Check out the advanced stat box score from last night’s 92-90 Brooklyn Nets loss here.
Some final takeaways:
Let’s get this out of the way now: Deron Williams made the right play at the end of regulation. Williams got a step on Nate Robinson, drew Nazr Mohammad into the lane, and hit Brook Lopez for a wide open 17-foot jumper. That’s a shot well within Lopez’s comfort zone, and he was a friendlier rim away from sending the game to overtime. Nets interim head coach P.J. Carlesimo drew the play up for his best player that night — Williams — to make a play, and Williams made a play. Sometimes they just don’t fall. What they did was better than an isolation, it was team basketball that found an open man. It was not typical Nets basketball. It just didn’t work this time.
Or look at it this way: Brook Lopez & Deron Williams combined for 58 points on 19-35 shooting. Rest of team? 32 points on 12-35 shooting.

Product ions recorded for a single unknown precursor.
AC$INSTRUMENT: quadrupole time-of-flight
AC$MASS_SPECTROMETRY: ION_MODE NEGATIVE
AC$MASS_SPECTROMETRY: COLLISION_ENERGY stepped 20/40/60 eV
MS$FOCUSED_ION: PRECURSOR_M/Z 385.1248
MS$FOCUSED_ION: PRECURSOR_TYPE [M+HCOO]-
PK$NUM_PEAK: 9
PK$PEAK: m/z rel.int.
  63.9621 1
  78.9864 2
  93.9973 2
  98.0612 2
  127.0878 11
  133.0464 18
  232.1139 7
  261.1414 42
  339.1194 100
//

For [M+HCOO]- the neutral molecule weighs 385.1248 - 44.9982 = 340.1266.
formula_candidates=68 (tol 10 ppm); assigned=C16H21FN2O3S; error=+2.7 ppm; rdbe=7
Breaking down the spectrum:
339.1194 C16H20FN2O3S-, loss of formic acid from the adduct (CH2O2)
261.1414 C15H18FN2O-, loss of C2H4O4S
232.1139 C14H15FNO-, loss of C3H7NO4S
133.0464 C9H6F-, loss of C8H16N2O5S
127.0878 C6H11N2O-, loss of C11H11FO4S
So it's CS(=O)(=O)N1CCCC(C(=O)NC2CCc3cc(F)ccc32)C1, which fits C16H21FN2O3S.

Much more egregious than the final play — and even the final minute, where Lopez completely fell apart — was the Nets’ curious decision to keep Reggie Evans on Carlos Boozer as Boozer shredded Rocksteady Reggie limb from limb. Six of Boozer’s 12 field goals came with Evans in his face, one other came when Lopez had to rotate over to cover the assignment, and another came on a tip-in by Boozer over Evans after Andray Blatche had contested a shot. Carlesimo often talks about going “big” and is anathema to going “small,” but he rarely does either — choosing the unhappy “medium” of a traditional lineup.
Boozer even had a higher rebound percentage than Evans, which would be less important if Boozer also didn’t score 29 points.
Your statistically odd plus-minus note of the day: Every Nets starter had a positive plus-minus, and every Nets bench player had a negative one.
Carlesimo also felt that there was a no-call on Lopez’s second-to-last shot attempt, citing a rule I didn’t quite understand. More on this in a later post.
Closing on this note: the Nets have a cakewalk schedule the rest of the way. Here’s the final eight matchups: Charlotte (home), Philadelphia (home), Boston (away), Indiana (away), Toronto (away), Washington (home), Detroit (home). That’s six teams in tank mode (Washington a possible exception), a seventh (Boston) that’s far from guaranteed but winnable, and a game against an Indiana team that they’ve beaten in both matchups already.